There was almost a period of grief after receiving my diagnosis. I personally experienced mixed emotions. On one hand I finally had a name for the monster living inside of me. On the other hand it meant I had barely begun my journey to wellness. For so long my illness was the only thing I knew. Who would I be without it?
Before I was properly diagnosed I was taking medications that magnified my symptoms. Once I did my research I told my psychiatrist that I refused to take them anymore. The side effects and withdrawal effects of those drugs were horrible. They included tunnel vision, tremors, nausea, and sweating. Just awful. Then I got lucky. The first mood stabilizer I tried actually worked! This seriously does not happen all the time. I had tried medications for depression, OCD and ADD before reaching this point, but when I found the right thing I felt so much relief. The “cocktail” has varied a bit throughout the years, but the mood stabilizer supplemented with an antipsychotic have been a constant. Unfortunately it just takes time to find the right thing. That is just how it goes and it stinks.
At 35 years old – 10 years post diagnosis – I am still trying to take steps of acceptance.
I went through a phase of feeling like I was a slave to a pill. I completely understand the idea of wanting to flush them down the toilet. I even went on and off of them a few times. I just didn’t realize how seriously I needed consistent management.
What made me feel better was knowing that a pill wasn’t my only management tool. I found counseling. One specific therapist completely changed my life. We worked through a lot of feelings – feelings regarding Bipolar Disorder and feelings about things I couldn’t properly process because of the Bipolar Disorder. My family was so supportive that they joined in on sessions. It improved our relationships tenfold.
When I was 29 years old I finally started properly utilizing my medications and I have not stopped since. Sometimes I still get those feelings of grief. I don’t understand why I have this thing. I don’t want to have it. Well, I do have it. I can’t change that so I have to accept it. At 35 years old – 10 years post diagnosis – I am still trying to take steps of acceptance.
I’m very aware that I am different from many of the people around me. Having a severe illness makes that a reality.
So, who am I? I am shy and introverted. I get excited for an occasional night out with my friends, but definitely need some alone time to recharge afterward. I like to think I’m a bit witty. I’m horrible at telling jokes, and I laugh at things that no one else thinks are funny. I’m just my quirky self. I’ve discovered different types of exercise, my favorite being martial arts. Hitting a bag or the mitts is better than meditation for me. It is my meditation. I love to knit and crochet. I’ve discovered a support group where I can interact with others who have the same illness. I love my work. It’s rewarding and I enjoy the people around me. Then there’s the best thing I’ve done in years – I’ve picked up my violin again. I stopped playing after college because the Bipolar set in and stole years of productive, functional living. I can’t play any impressive concerti anymore but I still enjoy it and I think that’s the most important part.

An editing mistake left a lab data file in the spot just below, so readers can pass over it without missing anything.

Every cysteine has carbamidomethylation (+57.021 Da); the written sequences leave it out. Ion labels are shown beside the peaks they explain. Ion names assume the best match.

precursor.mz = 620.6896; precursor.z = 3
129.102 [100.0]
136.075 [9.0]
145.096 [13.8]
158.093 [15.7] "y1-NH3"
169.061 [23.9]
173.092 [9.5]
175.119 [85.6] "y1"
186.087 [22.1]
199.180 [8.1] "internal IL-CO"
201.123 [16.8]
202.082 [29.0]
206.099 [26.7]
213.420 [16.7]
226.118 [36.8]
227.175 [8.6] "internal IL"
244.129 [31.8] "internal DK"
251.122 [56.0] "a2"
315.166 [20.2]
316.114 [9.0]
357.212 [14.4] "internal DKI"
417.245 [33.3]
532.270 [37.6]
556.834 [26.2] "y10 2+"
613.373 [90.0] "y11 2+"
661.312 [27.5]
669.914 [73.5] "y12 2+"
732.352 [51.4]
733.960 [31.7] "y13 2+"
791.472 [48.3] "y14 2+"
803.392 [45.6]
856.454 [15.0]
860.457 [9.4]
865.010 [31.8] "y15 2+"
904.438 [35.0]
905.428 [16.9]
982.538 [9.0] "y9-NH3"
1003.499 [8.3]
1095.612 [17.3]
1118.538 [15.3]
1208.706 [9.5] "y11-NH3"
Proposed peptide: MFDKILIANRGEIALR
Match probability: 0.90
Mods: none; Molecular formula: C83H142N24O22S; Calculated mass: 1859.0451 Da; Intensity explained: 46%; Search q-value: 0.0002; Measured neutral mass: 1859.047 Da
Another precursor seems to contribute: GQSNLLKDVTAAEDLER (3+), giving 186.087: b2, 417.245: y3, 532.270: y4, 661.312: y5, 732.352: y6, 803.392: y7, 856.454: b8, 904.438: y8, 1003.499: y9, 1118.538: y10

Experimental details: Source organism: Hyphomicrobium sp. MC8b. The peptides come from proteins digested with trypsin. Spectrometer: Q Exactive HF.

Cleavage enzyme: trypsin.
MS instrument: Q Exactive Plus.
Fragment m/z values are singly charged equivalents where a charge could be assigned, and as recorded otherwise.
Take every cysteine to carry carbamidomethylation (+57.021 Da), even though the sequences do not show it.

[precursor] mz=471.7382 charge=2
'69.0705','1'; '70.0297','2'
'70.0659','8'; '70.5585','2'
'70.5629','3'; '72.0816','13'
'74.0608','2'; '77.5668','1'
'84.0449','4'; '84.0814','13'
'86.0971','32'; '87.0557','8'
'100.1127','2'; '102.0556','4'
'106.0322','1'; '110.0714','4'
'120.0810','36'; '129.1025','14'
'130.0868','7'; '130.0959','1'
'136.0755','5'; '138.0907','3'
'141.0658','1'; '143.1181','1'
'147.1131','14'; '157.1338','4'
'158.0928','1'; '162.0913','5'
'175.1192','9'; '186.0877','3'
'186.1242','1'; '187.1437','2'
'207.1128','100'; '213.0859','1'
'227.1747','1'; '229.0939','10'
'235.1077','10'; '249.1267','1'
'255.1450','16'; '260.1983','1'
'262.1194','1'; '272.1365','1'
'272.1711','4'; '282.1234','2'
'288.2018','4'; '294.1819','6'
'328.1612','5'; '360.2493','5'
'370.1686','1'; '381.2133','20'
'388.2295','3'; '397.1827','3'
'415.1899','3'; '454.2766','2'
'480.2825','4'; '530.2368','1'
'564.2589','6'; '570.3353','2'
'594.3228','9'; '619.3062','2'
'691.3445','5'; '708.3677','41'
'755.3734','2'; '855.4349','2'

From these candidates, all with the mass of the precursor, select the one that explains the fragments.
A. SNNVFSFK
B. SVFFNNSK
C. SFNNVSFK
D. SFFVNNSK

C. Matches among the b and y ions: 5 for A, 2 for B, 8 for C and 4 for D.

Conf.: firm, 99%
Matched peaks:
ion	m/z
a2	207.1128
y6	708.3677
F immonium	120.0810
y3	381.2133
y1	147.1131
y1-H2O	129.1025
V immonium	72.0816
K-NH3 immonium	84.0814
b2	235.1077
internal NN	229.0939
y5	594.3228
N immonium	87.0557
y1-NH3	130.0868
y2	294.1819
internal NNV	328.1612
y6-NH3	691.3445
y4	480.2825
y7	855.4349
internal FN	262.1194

I’m very aware that I am different from many of the people around me. Having a severe illness makes that a reality. There are a handful of people around me with their own mental health issues that have productive lives that I feel comfortable sharing with and confiding in.
In addition, I am still making decisions to constructively manage my illness and live the most fulfilling life I can – exercising, not being scared to talk and share, eliminating toxic relationships and most recently giving up alcohol. The decisions I make as I travel along on my journey are decisions I believe help me further accept my diagnosis.
I realize that I don’t always have to be “Sarah with Bipolar”. I can simply be “Sarah”.
For a long time I didn’t recognize myself. Bipolar Disorder stole my life and identity for years. I am still figuring out who I am again. I may not know exactly what I want all the time, but I am much better at figuring out what I don’t. I also know that there is still so much to look forward to in life. After all I am only 35.
There was a time when I didn’t want to be here on this planet. That still makes me emotional.
I realize that I don’t always have to be “Sarah with Bipolar”. I can simply be “Sarah”. I have Bipolar Disorder but it does not have me. I feel happier and more fulfilled than I have in a long time. I have amazing friends, I have a job I love, and most importantly a family that has stayed by my side and has never given up on me.
There was a time when I didn’t want to be here on this planet. That still makes me emotional. Today I am excited to be alive and thriving. There is no one with a perfect life. Everyone deals with something difficult. Bipolar Disorder is the thing I deal with. I still have ups and downs every single day, but I also have hope, I have faith and I have much love.